U.K. Prime Minister David Cameron rebuffed a suggestion by his Tory predecessor John Major that he appoint a personal negotiator to the European Union as part of his effort to change Britain’s relationship with the bloc.
Major made the suggestion in a Feb. 14 speech, saying the person appointed should get a seat in the cabinet. Cameron was asked about it by reporters on Dec. 3 during a visit to Shanghai. He replied in comments that were embargoed until today that Foreign Secretary William Hague was doing the job very well.
“I’ve got in William Hague and his team probably one of the most expert groups of people I could have,” Cameron said. “It’s work done between the chancellor, prime minister and foreign secretary, absolutely working as a team on this issue because it’s so important for the future of our country. I’m satisfied with the way it’s going.”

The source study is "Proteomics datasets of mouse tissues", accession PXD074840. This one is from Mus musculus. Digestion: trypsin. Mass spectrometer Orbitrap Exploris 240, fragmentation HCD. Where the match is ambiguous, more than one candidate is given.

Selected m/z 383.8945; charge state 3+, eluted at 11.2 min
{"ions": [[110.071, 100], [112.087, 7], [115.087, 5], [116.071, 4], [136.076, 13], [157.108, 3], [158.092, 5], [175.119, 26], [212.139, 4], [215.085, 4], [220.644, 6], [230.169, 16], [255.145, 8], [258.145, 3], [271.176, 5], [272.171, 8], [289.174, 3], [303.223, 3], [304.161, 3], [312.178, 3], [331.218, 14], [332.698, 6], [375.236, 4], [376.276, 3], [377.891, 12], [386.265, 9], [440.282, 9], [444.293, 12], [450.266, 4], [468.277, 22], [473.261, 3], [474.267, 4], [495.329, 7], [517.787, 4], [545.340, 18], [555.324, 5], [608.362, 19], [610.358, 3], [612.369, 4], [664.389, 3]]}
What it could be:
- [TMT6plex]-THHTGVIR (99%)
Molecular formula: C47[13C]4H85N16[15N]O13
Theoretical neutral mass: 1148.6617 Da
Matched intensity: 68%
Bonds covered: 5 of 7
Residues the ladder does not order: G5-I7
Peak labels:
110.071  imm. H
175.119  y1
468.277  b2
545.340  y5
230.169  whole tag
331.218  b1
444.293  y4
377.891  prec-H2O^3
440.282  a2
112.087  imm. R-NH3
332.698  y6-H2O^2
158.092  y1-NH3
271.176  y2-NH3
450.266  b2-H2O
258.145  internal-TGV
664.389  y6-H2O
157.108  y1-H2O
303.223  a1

Splits with his coalition partners, the Liberal Democrats, over his policy of renegotiating EU membership before holding a referendum in 2017 mean Cameron has had to sidestep British diplomats, instead encouraging his own lawmakers to promote his most ambitious foreign-policy initiative.
“I think we’re making good progress,” Cameron said. “A lot of people said: ‘You won’t get any support amongst European countries for this agenda.’ In fact I think, actually, if you read what a number of my colleagues have said, there’s an understanding for what Britain is trying to achieve not just for herself but for the whole European Union. So I’m satisfied.”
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